This article is the second in a series on how to research your ancestors in Latin America. In our first article I mentioned Catholic parish records as the most important record type for research in Latin America. Civil Registration records come in as close second and may be more important if you are one of the very few whose Latin American ancestors were not Catholics.
Civil Registration records are government records of births, marriages, and deaths. Most governments in Latin America began Civil Registration by the 1870s and 1880s. The earliest records are found in the Dominican Republic beginning in 1828 and the latest started in Bolivia in 1940.
If your ancestor had a life event such as birth, marriage, or death during the period of Civil Registration, you would be wise to seek out not only the Catholic parish record for that event but the Civil Registration version of the same event as well. Each record usually contains somewhat different pieces of relevant information. All of which will provide the necessary clues for continuing to expand your family tree.
Birth records normally tell you the names of the child and his parents, the ages of the parents along with their marital status. You might also find information about paternal and maternal grandparents as well as the names of witnesses, who might also be relatives. The birth of the child was usually reported by the father within a few days of the birth but don’t discount the possibility that the child’s birth wasn’t registered until months or years later. I have seen records in which five children of the same family were all registered on one day years after the births of most of those children. Keep an open mind when considering the time period to research.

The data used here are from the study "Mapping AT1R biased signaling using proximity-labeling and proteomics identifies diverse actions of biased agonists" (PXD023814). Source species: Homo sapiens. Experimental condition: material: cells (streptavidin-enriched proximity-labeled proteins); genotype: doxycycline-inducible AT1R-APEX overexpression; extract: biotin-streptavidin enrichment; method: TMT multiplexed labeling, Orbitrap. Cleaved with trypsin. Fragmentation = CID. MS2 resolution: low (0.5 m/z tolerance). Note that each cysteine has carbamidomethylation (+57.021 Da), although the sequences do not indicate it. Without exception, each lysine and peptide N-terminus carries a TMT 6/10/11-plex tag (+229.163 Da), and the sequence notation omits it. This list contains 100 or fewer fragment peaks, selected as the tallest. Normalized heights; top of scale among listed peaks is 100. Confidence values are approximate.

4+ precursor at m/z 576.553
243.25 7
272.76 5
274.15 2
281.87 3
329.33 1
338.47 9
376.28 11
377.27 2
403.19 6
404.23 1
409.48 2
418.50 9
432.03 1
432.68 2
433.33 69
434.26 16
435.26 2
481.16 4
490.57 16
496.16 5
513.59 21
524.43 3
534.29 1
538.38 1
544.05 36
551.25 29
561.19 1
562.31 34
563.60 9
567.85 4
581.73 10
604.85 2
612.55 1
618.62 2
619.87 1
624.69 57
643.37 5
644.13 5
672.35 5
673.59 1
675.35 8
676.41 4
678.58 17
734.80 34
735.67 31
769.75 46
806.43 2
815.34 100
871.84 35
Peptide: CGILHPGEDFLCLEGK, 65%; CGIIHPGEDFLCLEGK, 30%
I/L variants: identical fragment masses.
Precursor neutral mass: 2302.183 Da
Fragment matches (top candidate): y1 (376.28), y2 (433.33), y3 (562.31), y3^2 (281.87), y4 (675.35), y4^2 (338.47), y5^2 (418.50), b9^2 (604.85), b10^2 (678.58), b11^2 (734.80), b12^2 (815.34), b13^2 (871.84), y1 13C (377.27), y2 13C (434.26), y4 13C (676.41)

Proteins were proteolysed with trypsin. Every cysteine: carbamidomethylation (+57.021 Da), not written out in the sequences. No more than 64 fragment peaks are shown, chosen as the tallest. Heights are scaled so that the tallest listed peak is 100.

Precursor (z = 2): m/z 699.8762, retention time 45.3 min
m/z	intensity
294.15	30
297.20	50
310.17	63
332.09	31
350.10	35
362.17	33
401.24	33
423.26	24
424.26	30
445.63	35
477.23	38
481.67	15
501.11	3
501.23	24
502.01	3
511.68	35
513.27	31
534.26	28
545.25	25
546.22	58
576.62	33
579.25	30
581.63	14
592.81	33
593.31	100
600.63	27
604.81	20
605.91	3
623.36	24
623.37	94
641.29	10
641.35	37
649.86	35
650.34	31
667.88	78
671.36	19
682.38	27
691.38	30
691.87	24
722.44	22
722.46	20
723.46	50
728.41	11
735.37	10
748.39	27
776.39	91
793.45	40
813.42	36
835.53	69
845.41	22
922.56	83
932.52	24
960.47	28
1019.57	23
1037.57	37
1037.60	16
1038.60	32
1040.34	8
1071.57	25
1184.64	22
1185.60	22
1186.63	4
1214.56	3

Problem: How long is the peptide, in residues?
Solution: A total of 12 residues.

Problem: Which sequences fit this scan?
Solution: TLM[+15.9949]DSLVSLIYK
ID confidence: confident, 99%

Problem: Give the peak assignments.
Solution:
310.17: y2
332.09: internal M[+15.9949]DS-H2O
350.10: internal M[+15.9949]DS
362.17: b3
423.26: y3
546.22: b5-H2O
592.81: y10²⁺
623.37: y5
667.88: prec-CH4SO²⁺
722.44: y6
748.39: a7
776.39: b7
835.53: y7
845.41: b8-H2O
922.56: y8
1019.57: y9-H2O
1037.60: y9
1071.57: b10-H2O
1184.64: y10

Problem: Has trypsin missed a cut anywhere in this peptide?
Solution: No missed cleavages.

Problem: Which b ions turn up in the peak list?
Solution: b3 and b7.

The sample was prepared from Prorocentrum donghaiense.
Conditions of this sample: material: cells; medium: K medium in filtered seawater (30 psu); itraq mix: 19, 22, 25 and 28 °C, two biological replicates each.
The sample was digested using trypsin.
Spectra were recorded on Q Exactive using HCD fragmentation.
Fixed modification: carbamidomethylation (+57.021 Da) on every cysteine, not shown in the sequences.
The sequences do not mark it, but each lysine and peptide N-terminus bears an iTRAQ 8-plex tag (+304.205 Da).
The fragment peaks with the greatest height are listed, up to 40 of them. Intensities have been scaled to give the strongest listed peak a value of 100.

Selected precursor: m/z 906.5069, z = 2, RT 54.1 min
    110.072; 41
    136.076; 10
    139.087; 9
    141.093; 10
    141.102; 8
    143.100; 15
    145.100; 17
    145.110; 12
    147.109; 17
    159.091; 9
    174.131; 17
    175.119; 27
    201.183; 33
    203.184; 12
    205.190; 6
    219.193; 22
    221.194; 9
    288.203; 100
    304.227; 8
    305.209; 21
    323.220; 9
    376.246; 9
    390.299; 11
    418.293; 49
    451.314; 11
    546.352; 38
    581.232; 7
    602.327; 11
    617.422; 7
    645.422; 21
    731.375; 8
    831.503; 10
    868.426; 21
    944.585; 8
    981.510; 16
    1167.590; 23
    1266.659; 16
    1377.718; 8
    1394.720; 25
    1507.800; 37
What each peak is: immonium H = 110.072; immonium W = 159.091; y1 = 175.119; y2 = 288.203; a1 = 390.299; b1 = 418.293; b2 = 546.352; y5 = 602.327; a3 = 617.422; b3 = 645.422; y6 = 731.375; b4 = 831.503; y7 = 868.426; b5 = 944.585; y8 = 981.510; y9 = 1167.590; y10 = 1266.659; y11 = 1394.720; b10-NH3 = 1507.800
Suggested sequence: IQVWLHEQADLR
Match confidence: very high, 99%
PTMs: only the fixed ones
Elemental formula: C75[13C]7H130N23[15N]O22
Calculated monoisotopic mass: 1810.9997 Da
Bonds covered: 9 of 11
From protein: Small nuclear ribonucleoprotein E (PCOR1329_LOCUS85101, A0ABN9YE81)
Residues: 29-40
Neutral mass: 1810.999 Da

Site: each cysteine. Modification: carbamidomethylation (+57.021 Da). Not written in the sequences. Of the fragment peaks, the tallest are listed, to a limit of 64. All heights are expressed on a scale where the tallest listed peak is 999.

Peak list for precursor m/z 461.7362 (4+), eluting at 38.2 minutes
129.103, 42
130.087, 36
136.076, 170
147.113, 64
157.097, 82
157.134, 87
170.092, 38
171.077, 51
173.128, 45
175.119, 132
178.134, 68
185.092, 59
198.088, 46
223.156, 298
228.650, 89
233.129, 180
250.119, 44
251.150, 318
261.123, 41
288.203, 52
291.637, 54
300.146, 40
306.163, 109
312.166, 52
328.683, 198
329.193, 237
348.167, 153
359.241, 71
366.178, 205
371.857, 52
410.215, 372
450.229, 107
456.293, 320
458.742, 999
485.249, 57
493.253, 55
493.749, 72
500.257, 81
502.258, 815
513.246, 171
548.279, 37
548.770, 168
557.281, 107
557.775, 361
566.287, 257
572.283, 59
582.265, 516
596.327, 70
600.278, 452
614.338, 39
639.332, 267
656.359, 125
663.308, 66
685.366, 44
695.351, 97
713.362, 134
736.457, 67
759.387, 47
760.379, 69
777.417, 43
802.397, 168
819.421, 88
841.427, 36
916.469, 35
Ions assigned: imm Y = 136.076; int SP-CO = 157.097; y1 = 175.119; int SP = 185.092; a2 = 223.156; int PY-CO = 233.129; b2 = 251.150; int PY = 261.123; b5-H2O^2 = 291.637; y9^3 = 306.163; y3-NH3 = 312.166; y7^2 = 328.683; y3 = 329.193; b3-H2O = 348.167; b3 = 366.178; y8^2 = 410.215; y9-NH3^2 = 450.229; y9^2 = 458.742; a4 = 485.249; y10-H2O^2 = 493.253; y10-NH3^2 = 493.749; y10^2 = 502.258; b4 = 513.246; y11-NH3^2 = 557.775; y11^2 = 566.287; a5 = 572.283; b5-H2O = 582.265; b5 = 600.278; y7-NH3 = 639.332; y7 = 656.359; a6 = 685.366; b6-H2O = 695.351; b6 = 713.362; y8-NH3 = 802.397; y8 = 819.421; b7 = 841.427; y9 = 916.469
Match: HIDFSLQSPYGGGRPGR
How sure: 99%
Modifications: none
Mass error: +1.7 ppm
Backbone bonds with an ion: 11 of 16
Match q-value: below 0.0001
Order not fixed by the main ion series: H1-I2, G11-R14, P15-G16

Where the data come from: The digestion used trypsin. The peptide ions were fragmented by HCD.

Marriages usually give full information on the bride and groom including ages, marital status, residence, and place of birth. The names of parents are almost always included and if one or both of the spouses had been married previously you will most likely find the name of the previous spouse. If the parents’ names are not included for a spouse who was widowed, you will want to find the earlier marriage as it will most likely name the parents.
Death records identify the name of the deceased, his age, and sometimes the cause of death. You will usually also learn the names of the parents of the deceased and/or the name of their spouse, if married. You might find names of surviving children as well.
Civil Registration records are kept by the municipality. Smaller towns would typically only have one Civil Registration office while larger cities might have several. In a large city if you don’t know which Civil Registration office was located near your ancestor’s home, you will have to search each Civil Registration office one by one.
If your ancestors lived in a smaller village that was not a municipality, you will need to figure out which municipality had jurisdiction over the village. Using Google maps, Wikipedia, or a straight Google search may yield that answer. If not you will want to locate a gazetteer for the area or country where your ancestors lived. We will discuss these more in depth in a future article in this series.